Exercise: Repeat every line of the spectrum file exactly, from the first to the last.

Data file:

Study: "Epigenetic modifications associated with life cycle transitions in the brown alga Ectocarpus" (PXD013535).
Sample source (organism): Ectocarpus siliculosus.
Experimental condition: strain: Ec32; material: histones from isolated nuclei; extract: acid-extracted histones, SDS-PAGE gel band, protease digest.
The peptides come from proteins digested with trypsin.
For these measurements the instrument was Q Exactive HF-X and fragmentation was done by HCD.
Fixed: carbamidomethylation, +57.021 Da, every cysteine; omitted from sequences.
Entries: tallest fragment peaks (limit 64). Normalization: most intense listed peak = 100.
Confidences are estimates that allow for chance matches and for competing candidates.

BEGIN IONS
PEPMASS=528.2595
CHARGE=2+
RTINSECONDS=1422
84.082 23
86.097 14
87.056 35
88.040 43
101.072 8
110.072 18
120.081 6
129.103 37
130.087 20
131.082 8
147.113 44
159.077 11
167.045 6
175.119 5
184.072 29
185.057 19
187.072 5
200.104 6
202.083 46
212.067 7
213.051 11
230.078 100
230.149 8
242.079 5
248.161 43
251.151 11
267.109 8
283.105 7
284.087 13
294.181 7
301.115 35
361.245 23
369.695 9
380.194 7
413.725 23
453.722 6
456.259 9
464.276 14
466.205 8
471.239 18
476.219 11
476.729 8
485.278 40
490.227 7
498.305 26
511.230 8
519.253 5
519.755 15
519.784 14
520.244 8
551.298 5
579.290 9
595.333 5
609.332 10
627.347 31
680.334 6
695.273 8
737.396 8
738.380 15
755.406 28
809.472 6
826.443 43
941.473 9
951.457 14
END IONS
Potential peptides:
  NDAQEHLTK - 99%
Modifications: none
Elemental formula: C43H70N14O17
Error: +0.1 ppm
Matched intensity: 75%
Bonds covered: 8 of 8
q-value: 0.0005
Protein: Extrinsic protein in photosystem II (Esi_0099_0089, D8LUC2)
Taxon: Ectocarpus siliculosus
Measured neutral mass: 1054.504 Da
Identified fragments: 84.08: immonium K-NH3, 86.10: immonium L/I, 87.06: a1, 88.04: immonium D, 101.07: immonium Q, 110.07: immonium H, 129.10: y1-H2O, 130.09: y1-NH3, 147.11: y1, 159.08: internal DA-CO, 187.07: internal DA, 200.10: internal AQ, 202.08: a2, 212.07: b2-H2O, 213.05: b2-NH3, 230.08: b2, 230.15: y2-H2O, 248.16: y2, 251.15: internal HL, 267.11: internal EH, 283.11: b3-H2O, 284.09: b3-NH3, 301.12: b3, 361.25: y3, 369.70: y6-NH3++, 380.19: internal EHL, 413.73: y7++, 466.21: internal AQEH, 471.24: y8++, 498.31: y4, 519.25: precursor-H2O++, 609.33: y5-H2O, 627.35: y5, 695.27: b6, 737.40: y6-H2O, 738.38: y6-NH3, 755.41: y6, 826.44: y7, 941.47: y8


Study: "Epigenetic modifications associated with life cycle transitions in the brown alga Ectocarpus" (PXD013535).
Sample source (organism): Ectocarpus siliculosus.
Experimental condition: strain: Ec32; material: histones from isolated nuclei; extract: acid-extracted histones, SDS-PAGE gel band, protease digest.
The peptides come from proteins digested with trypsin.
For these measurements the instrument was Q Exactive HF-X and fragmentation was done by HCD.
Fixed: carbamidomethylation, +57.021 Da, every cysteine; omitted from sequences.
Entries: tallest fragment peaks (limit 64). Normalization: most intense listed peak = 100.
Confidences are estimates that allow for chance matches and for competing candidates.

BEGIN IONS
PEPMASS=528.2595
CHARGE=2+
RTINSECONDS=1422
84.082 23
86.097 14
87.056 35
88.040 43
101.072 8
110.072 18
120.081 6
129.103 37
130.087 20
131.082 8
147.113 44
159.077 11
167.045 6
175.119 5
184.072 29
185.057 19
187.072 5
200.104 6
202.083 46
212.067 7
213.051 11
230.078 100
230.149 8
242.079 5
248.161 43
251.151 11
267.109 8
283.105 7
284.087 13
294.181 7
301.115 35
361.245 23
369.695 9
380.194 7
413.725 23
453.722 6
456.259 9
464.276 14
466.205 8
471.239 18
476.219 11
476.729 8
485.278 40
490.227 7
498.305 26
511.230 8
519.253 5
519.755 15
519.784 14
520.244 8
551.298 5
579.290 9
595.333 5
609.332 10
627.347 31
680.334 6
695.273 8
737.396 8
738.380 15
755.406 28
809.472 6
826.443 43
941.473 9
951.457 14
END IONS
Potential peptides:
  NDAQEHLTK - 99%
Modifications: none
Elemental formula: C43H70N14O17
Error: +0.1 ppm
Matched intensity: 75%
Bonds covered: 8 of 8
q-value: 0.0005
Protein: Extrinsic protein in photosystem II (Esi_0099_0089, D8LUC2)
Taxon: Ectocarpus siliculosus
Measured neutral mass: 1054.504 Da
Identified fragments: 84.08: immonium K-NH3, 86.10: immonium L/I, 87.06: a1, 88.04: immonium D, 101.07: immonium Q, 110.07: immonium H, 129.10: y1-H2O, 130.09: y1-NH3, 147.11: y1, 159.08: internal DA-CO, 187.07: internal DA, 200.10: internal AQ, 202.08: a2, 212.07: b2-H2O, 213.05: b2-NH3, 230.08: b2, 230.15: y2-H2O, 248.16: y2, 251.15: internal HL, 267.11: internal EH, 283.11: b3-H2O, 284.09: b3-NH3, 301.12: b3, 361.25: y3, 369.70: y6-NH3++, 380.19: internal EHL, 413.73: y7++, 466.21: internal AQEH, 471.24: y8++, 498.31: y4, 519.25: precursor-H2O++, 609.33: y5-H2O, 627.35: y5, 695.27: b6, 737.40: y6-H2O, 738.38: y6-NH3, 755.41: y6, 826.44: y7, 941.47: y8